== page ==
CHRO Joseph Cabral knows his biggest competition is status quo. His solution? Constant change for constant improvement.
By The Editors
It is somewhat surprising that one of the most successful and influential HR leaders came into the industry by what he describes as a fluke. Joseph Cabral calls himself a numbers guy with a varied career, having stints in the U.S Air Force, as an entrepreneur launching a staffing company, and as an adjunct professor at UMASS Boston. But each of these roles has led him to the place where he has spent the last 10 years as senior vice president of HR and chief HR officer: North Shore-LIJ Health System.Â
Cabral says that when he was in the military, it was reinforced that the way you learn is by doing. He recalls their unofficial motto was to learn one, do one, then teach one.
This effectively encourages leadership since it allows for constant development.
âI think leading my success was whatever I did, I tried to become an expert. I am a true believer that if youâre going to do something, do it to the best of your ability, with passion,â he says. âThat was how I always approached any of my careers or any of my jobs.â
In fact, at press time, it was announced that Cabral is moving his knowledge, leadership, and passion to Ohio, where he will be Cleveland Clinicâs new CHRO, starting in September. Cabral says he is excited to bring what he has learned to the organization, which is ranked as one of Americaâs top four hospitals by U.S. News & World Report.
In July, HRO Today visited Cabral in his Long Island office to discuss the importance of leadership, how analytics are changing the workforce, and the potential future of HR as a profit center.Â
HRO Today: While you were in Air Force, you learned the true value of process efficiency. How did you bring process redesign to North Shore-LIJ, and what impact has it had?
Joseph Cabral: There were so many, right? And we are even redesigning the process that I redesigned 10 years ago today. You always have to be a little unhappy with where you are or you will fall behind; the biggest competition is status quo.
I think back 10 years and nothing was automatedâ HR was very, very transactional. I wanted to make a statement about our hiring and onboarding process.
It was so inefficient: The process required more than 100 forms to hire ONE new employee! So I plastered each one of the forms on the conference room wall. Needless to say, it got peopleâs attention. I wanted to communicate that we really needed to change and evolve. The key issue was not just about automating processes. Because if you have a bad process and you automate it, then it becomes a bad process on steroids. So our goal was to re-engineer the entire processes.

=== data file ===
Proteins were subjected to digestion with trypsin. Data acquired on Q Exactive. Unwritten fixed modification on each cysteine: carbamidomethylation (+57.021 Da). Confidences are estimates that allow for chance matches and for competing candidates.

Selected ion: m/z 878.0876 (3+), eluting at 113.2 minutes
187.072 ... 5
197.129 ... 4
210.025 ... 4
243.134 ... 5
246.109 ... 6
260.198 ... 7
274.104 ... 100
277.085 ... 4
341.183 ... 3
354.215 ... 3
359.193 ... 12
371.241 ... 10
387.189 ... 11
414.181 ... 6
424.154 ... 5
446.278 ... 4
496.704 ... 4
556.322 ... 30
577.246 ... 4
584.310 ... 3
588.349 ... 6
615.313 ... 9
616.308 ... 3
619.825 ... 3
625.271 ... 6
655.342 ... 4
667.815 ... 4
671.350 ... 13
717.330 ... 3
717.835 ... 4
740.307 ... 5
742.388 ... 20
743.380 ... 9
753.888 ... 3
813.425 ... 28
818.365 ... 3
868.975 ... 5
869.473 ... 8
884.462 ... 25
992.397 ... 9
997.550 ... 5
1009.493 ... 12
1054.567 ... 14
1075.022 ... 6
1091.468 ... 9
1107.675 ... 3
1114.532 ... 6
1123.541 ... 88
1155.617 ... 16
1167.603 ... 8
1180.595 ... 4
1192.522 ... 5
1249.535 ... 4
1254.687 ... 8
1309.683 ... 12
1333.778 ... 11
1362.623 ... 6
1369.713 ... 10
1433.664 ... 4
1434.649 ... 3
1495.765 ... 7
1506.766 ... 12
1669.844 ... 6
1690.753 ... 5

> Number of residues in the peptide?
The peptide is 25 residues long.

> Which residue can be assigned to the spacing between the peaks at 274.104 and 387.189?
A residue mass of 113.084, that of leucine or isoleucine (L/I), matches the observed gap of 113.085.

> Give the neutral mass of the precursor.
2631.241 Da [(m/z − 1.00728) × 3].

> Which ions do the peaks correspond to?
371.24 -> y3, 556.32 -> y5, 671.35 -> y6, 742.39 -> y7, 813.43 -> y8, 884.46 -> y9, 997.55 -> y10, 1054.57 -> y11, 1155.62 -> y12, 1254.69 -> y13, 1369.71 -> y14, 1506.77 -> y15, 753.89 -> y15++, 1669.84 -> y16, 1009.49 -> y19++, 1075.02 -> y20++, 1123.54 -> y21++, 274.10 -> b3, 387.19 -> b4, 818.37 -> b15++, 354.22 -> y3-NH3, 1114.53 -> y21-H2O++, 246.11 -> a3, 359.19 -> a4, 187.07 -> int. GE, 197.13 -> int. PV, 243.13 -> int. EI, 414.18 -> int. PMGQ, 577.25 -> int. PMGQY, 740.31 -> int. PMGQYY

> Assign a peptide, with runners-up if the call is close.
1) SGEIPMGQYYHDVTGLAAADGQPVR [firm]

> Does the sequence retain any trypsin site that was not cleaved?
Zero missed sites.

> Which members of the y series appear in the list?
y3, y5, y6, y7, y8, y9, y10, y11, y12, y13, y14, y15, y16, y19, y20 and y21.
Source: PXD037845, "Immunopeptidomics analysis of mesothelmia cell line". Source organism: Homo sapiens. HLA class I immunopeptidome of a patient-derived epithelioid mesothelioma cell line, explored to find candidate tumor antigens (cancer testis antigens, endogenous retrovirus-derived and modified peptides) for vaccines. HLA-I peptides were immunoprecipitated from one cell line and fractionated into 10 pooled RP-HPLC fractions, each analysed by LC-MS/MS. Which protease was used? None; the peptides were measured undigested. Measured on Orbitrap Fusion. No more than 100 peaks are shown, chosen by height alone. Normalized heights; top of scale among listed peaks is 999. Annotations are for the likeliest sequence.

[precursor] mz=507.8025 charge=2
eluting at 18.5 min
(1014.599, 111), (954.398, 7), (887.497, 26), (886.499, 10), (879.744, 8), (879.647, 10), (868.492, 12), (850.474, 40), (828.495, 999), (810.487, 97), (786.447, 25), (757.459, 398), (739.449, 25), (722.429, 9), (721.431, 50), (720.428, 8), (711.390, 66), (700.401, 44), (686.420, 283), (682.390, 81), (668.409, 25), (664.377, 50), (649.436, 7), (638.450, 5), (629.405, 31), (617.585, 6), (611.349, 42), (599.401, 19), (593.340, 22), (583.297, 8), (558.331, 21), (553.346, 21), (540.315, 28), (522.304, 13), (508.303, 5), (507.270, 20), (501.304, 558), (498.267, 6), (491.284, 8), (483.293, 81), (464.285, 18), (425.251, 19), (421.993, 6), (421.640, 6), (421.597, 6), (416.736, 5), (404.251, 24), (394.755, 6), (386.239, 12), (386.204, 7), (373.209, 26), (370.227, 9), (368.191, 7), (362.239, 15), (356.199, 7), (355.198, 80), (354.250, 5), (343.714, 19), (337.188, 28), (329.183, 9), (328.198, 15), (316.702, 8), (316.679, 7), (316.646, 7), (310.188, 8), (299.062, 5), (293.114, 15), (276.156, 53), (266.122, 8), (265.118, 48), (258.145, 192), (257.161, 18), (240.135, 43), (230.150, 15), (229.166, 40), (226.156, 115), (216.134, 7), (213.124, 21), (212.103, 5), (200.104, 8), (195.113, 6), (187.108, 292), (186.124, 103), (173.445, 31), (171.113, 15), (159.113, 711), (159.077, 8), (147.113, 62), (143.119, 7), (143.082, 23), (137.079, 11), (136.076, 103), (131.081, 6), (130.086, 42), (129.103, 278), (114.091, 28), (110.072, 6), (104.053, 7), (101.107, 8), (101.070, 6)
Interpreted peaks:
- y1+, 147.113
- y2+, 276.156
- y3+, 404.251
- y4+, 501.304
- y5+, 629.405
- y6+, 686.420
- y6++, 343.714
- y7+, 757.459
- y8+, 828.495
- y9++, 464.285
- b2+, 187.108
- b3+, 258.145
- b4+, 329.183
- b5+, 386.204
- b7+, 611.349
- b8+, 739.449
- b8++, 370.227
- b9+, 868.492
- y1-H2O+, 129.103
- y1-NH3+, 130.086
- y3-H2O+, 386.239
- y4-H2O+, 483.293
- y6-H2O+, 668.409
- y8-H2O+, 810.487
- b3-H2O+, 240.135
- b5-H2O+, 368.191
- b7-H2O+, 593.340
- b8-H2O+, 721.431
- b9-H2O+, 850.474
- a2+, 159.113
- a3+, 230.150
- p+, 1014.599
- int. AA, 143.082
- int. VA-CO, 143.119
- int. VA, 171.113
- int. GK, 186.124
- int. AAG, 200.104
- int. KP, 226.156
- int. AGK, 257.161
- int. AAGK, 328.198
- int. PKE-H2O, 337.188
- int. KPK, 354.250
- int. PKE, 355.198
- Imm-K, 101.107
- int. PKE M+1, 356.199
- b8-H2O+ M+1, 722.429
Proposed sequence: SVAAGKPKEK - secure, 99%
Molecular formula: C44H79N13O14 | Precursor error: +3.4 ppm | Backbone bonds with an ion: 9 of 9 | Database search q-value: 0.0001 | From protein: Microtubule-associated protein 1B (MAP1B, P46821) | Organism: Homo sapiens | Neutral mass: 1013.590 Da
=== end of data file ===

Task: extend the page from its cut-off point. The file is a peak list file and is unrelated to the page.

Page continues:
Take, for example, job postings. Fast forward 10 years, and we are no longer using job boards; right now itâs allsocial media. You have to constantly reinvent yourself.
HROT: With your shared services model, do you also rely on external vendors? Or do you literally build it all?
JC: The big question has always been to build or to buy? Can we do it as effectively as a vendor? So letâs use SkillSurvey as an example. This past year we hired 7,700- plus employees to the organization because we were expanding. The idea that our recruiters would have to call three references per hire in order to schedule time for a reference check was ludicrous. And most of the time, said references were not available! SkillSurvey is a platform that allows us to do reference checks via email and tabulates the recorded information on a numerical level. It is so much more efficient and effectiveâand I couldnât build that. But weâve also used the technology to build something that doesnât exist on the market today, which is a physician credentialing process.
From a shared services perspective, weâre getting into this management services organization (MSO) business group. We now can sell our HR services to other companies and businesses that we donât own. For example, we can fulfill the service needs of say a nursing home that doesnât necessarily need a full- blown HR department. As we continue to grow as an organization, it allows us to affiliate in a different way than acquisition.
HROT: Your internal leadership program is strong: Itâs trained close to 600 leaders; nearly 80 percent have been promoted; and the overall retention rate is 95 percent. Tell us a little bit about the process and how people respond to it.
JC: Today, every CEO is paying close attention to whether or not they have the right leaders. Do we have the right competencies not only for today, but to get us to tomorrow? So we built our Center for Learning and Innovation, and the key was to really keep it very simple. Employees are vetted and nominated at four different levels: emerging leaders, team leaders, operational leaders, and strategic leaders. Depending on what level the employee is determines how long they spend in a classroom. So an emerging leader might spend 60 to 70 percent in the classroom, versus an operational strategic leader, who might spend 20 percent in the classroom. And their experience would be very different.